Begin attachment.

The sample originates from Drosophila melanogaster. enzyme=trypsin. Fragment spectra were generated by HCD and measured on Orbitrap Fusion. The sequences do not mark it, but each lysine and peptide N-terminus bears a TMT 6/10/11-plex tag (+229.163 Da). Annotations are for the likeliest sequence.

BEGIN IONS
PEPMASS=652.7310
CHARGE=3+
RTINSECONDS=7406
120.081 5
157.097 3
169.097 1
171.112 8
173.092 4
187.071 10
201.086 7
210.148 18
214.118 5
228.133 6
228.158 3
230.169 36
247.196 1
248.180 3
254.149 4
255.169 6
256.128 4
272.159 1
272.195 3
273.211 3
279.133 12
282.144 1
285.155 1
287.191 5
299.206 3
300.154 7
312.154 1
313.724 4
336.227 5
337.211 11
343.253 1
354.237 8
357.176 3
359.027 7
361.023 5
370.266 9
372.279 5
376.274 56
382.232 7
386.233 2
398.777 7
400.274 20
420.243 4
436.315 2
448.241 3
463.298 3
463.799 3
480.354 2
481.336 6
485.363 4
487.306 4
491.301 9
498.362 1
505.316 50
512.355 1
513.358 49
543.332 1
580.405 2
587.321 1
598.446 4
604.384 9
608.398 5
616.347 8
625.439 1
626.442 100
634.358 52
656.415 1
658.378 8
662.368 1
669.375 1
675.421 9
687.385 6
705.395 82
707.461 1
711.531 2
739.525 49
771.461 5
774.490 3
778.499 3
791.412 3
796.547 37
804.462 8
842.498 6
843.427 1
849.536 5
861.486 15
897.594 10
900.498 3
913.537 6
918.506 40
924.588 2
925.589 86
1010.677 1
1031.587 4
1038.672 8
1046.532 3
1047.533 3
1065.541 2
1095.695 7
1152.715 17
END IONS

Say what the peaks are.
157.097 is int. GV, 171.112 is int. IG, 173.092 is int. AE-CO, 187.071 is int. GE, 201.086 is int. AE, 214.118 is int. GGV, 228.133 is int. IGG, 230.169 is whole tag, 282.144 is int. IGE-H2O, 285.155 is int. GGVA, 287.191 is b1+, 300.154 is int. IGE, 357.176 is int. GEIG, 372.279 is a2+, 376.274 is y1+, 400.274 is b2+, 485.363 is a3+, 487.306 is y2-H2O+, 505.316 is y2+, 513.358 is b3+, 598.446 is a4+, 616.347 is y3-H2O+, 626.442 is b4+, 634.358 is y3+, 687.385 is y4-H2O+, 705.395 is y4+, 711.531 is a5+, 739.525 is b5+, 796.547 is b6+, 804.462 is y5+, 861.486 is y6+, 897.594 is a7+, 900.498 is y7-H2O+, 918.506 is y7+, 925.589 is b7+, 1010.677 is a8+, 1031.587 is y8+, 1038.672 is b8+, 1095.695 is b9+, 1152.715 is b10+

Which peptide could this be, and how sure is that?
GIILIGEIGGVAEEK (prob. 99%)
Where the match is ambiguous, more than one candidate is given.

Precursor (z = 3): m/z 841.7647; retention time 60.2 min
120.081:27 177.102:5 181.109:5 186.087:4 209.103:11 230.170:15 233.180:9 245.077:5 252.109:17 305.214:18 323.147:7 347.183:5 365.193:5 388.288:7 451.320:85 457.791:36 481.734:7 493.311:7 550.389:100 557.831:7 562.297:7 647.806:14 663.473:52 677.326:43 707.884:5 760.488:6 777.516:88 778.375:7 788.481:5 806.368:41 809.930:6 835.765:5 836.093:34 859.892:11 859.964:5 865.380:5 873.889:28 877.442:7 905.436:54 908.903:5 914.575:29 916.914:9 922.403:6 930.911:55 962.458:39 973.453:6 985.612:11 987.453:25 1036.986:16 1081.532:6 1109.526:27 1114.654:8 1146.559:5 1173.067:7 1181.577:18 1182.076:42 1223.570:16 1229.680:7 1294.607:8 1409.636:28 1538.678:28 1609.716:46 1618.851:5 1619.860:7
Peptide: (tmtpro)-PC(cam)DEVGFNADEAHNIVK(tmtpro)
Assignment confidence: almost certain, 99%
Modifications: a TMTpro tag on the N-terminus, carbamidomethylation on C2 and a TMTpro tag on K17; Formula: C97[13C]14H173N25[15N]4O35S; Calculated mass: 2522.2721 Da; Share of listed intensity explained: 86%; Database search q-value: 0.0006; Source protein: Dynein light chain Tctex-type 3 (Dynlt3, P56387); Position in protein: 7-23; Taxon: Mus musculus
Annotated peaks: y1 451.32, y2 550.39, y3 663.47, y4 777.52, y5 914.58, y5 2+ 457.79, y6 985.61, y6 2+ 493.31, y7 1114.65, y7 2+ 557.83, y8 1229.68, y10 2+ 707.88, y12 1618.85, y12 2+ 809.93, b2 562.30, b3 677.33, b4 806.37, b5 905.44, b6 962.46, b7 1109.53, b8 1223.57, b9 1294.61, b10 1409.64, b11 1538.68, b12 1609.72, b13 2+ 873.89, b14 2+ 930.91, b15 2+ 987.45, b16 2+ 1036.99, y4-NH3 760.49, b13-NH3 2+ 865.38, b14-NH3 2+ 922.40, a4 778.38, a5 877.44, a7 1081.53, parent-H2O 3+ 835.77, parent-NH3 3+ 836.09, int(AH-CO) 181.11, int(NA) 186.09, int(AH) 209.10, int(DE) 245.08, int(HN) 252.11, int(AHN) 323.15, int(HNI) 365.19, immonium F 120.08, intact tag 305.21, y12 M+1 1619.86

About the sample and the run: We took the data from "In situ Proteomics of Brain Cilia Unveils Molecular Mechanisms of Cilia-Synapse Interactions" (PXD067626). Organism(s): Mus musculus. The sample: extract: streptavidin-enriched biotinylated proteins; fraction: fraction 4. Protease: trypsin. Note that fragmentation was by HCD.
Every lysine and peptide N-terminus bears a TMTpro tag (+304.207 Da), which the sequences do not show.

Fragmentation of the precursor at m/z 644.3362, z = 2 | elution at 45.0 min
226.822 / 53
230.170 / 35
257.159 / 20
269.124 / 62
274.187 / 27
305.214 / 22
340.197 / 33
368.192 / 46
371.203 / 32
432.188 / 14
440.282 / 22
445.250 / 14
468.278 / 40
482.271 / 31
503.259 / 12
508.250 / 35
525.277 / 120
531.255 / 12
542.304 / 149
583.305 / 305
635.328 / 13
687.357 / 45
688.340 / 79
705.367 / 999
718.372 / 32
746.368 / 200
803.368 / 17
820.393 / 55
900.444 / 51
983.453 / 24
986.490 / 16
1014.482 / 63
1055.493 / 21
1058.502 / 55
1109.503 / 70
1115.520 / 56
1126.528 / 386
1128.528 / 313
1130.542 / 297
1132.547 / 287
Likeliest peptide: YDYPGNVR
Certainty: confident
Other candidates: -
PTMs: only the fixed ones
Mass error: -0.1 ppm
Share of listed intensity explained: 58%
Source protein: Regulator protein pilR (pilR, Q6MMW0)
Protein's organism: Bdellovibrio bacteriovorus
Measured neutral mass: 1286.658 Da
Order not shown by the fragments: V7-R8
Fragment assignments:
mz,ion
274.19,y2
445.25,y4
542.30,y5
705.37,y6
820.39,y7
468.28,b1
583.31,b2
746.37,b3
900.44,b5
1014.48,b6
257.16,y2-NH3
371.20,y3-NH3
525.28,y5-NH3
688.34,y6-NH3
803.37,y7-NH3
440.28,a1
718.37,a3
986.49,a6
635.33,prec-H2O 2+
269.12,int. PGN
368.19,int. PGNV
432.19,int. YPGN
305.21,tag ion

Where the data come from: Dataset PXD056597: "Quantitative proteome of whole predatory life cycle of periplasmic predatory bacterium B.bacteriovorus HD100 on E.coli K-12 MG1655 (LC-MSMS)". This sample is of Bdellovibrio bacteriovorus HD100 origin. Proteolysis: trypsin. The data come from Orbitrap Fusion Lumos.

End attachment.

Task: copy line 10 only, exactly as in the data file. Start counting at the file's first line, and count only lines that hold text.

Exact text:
173.092 4